Three further traits were included: (4) total length, (5) holdfast ratio, and (6) thallus dry matter content (TDMC). Total length should determine an individual’s position in the water column, influencing light availability to the thallus (Littler and Littler 1980) and, analogously to plant height (Hodgson et al. 1999), relate to competitive dominance. Total length is the maximum length of the whole individual, and it was measured in centimetres. Holdfast ratio reflects the trade-off macroalgae face between preferentially allocating resources to the fronds to maximise photosynthetic rates and investing in anchoring structures under harsher conditions to prevent dislodgment (Sjøtun and Fredriksen 1995). This trait consists of the ratio of holdfast dry mass to the dry mass of the remaining thallus parts. Dry matter content captures the ratio between structural compounds and water-filled, nutrient-rich photosynthetically active tissues (Wilson et al. 1999). A high thallus dry matter content (TDMC) should strengthen macroalgae against wave damage and, by reducing the rate of—and tolerance to—water loss, increase desiccation tolerance (Schonbeck and Norton 1979). TDMC was obtained by dividing the dry mass by the fresh mass of the whole individual.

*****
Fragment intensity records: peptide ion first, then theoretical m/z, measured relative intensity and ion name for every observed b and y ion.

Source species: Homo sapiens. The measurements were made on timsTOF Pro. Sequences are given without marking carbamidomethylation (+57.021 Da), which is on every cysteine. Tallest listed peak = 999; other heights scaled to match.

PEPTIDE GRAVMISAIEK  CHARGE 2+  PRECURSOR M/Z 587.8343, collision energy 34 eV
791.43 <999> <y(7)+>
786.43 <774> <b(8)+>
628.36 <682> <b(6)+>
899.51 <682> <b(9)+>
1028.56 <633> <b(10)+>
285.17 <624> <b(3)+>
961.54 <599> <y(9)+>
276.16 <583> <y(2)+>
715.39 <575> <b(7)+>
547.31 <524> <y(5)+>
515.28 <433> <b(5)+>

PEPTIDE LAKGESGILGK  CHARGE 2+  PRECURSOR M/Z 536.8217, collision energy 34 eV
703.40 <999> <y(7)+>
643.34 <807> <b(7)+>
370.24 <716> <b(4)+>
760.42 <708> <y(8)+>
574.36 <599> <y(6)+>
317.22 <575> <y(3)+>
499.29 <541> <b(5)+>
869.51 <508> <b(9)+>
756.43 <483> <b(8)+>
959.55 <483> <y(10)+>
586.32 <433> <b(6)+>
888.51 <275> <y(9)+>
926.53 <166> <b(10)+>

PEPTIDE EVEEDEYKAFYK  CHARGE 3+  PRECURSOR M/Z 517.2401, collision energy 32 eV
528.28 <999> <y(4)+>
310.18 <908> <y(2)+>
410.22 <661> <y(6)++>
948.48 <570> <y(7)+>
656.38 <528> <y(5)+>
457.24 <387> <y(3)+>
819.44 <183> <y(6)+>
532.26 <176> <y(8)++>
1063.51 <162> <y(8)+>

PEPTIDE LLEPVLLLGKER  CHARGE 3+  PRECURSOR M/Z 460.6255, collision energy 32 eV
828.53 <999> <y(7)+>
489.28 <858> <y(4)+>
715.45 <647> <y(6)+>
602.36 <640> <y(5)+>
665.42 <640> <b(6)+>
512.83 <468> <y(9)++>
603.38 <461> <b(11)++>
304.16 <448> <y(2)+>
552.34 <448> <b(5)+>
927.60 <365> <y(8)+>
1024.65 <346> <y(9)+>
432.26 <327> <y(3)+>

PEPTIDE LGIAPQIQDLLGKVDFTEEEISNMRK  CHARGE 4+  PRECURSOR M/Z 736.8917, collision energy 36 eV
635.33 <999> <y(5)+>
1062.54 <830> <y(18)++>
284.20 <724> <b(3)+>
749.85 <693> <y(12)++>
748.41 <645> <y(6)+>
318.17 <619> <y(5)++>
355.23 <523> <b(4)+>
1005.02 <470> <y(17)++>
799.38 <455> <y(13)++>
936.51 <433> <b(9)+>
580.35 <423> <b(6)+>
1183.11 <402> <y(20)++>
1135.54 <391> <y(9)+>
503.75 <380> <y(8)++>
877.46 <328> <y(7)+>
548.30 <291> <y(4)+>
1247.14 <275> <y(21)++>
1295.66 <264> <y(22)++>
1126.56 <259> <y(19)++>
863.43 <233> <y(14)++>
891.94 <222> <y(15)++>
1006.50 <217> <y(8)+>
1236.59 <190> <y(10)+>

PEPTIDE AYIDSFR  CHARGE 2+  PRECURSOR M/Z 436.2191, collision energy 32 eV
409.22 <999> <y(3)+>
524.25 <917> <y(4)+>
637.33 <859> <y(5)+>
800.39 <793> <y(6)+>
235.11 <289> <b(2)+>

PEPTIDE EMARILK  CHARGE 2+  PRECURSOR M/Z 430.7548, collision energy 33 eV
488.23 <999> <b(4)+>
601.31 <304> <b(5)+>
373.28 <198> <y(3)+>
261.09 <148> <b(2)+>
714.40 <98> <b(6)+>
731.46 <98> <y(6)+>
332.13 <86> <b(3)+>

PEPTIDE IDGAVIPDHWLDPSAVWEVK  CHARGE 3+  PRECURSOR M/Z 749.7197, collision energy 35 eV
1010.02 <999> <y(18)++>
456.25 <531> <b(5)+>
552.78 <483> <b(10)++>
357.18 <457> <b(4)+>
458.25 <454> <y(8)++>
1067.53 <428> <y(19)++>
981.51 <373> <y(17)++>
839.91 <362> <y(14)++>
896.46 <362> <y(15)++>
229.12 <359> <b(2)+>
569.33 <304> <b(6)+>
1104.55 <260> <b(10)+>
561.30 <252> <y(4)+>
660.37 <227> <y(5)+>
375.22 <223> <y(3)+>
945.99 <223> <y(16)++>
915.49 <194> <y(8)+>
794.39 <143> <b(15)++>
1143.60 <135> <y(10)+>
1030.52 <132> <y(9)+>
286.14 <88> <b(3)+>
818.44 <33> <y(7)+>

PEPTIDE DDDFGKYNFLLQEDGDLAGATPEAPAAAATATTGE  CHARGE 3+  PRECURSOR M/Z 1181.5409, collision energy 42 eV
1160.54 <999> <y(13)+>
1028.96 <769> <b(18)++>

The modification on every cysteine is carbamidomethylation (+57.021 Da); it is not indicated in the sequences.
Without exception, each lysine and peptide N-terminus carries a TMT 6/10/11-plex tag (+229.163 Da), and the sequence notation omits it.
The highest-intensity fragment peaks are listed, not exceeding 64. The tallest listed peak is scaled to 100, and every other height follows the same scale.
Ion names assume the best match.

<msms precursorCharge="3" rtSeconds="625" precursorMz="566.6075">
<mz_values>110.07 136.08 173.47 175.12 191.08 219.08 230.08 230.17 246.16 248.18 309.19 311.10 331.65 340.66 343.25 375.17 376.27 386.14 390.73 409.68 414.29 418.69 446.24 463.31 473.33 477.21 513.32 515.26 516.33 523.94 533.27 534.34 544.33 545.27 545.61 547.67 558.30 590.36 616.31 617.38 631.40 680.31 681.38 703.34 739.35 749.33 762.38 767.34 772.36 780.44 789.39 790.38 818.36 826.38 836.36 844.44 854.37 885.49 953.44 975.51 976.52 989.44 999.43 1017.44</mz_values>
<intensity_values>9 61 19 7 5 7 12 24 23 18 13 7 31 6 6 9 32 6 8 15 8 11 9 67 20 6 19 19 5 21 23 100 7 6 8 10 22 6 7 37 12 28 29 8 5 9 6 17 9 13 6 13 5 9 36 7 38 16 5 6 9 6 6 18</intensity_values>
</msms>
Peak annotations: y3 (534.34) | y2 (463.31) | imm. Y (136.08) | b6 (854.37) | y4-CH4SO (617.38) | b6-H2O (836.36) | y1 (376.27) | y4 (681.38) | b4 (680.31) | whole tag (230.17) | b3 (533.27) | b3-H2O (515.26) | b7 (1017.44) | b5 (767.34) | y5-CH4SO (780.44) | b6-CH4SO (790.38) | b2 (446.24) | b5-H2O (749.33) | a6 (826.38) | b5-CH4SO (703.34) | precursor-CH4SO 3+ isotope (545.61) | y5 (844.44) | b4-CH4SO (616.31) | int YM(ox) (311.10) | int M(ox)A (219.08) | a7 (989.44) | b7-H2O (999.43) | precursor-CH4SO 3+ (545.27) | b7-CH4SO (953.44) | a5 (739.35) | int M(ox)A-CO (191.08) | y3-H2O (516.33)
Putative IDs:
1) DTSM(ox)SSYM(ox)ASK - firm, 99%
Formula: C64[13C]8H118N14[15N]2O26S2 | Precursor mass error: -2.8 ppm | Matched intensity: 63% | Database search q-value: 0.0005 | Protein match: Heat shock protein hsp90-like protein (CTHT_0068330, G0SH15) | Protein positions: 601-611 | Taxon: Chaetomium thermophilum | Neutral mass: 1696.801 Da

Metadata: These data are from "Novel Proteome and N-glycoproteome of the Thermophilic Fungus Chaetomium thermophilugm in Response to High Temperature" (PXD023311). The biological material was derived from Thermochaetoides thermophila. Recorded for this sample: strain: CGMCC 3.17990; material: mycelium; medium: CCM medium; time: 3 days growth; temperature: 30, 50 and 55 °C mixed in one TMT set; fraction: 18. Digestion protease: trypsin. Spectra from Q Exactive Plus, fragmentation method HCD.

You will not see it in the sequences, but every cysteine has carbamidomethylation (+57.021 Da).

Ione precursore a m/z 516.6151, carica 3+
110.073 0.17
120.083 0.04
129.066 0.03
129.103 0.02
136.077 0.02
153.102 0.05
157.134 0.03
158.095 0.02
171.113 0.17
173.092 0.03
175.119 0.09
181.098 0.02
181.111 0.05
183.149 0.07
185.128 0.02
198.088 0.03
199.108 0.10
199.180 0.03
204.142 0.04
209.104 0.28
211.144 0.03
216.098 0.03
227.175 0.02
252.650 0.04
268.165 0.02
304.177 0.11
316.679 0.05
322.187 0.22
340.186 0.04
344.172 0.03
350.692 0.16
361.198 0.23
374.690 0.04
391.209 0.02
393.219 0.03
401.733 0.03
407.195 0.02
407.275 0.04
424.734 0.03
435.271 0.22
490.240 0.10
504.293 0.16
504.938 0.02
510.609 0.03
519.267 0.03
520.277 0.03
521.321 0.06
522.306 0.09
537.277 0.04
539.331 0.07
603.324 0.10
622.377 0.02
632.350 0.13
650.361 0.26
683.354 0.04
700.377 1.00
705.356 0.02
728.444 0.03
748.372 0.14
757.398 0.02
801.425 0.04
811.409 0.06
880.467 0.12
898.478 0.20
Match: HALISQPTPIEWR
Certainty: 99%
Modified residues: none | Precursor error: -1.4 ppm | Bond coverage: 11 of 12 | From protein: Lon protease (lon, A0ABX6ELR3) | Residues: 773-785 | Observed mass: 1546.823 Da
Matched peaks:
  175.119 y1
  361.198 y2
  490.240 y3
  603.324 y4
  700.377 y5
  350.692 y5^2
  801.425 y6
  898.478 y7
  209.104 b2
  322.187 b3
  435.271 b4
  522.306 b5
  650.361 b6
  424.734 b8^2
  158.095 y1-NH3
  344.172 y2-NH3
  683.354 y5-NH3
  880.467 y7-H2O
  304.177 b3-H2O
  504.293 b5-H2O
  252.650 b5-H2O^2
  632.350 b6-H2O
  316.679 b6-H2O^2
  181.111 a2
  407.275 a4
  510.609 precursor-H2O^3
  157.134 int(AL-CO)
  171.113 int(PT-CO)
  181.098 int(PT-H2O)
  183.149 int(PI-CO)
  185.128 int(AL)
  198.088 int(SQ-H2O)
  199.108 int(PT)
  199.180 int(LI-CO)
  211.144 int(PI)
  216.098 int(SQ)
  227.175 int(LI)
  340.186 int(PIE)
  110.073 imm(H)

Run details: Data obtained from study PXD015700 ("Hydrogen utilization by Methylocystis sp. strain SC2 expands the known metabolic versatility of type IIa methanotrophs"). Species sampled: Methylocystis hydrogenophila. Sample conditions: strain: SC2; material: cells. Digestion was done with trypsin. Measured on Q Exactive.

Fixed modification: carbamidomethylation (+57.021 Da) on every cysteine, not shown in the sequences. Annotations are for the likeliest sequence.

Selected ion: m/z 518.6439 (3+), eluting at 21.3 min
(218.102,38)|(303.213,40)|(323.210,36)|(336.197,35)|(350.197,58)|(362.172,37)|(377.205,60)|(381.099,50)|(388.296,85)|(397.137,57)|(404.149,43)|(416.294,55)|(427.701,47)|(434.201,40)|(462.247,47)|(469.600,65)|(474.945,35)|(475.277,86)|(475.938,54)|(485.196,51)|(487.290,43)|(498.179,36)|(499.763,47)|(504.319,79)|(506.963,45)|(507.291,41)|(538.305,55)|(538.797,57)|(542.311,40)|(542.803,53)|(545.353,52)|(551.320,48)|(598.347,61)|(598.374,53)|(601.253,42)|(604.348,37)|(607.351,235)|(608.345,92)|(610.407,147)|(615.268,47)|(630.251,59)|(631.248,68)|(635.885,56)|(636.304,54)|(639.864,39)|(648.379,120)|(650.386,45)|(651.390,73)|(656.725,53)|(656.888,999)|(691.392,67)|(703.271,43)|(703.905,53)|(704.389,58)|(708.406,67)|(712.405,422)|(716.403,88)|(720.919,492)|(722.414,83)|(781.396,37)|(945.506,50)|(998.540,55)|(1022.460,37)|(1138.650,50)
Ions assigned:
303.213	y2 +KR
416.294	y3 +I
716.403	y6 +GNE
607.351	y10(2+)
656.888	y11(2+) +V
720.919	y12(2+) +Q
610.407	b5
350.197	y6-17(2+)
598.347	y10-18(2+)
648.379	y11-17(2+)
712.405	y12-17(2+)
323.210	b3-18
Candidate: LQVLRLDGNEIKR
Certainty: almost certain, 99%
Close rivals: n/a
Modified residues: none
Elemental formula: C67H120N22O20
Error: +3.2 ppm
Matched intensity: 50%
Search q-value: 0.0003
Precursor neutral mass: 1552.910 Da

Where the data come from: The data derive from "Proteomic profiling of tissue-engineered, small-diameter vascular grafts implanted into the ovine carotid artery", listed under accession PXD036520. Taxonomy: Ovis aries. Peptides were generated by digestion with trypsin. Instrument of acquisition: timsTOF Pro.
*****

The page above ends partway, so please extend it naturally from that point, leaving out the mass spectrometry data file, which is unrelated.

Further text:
All analyses were performed in R. To explore how LBM species vary in functional trait space, we performed a principal component analysis (PCA) using package ade4 (Dray and Dufour 2007) on the six traits, using scaled, individual values. Prior to the PCA, we log-transformed the traits and visually checked the linearity of trait–trait relationships. A pair of traits was moderately correlated (SAV and STA, r = 0.76), so to make sure that would not influence the outcome of the PCA, we performed the same ordination removing SAV. This had only negligible effects on the species’ axes coordinates or the correlation between traits and axes (Appendix S2). Because of human error during sampling, 58 individual trait measures (representing 6% of all trait values) were absent from our data set. We, therefore, conducted analyses with these missing values imputed using the package mice (van Buuren and Groothuis-Oudshoorn 2011) and this did not appreciably affect species position relative to each other or trait loadings on axes (see Appendix S2, Table S2, Fig. S2).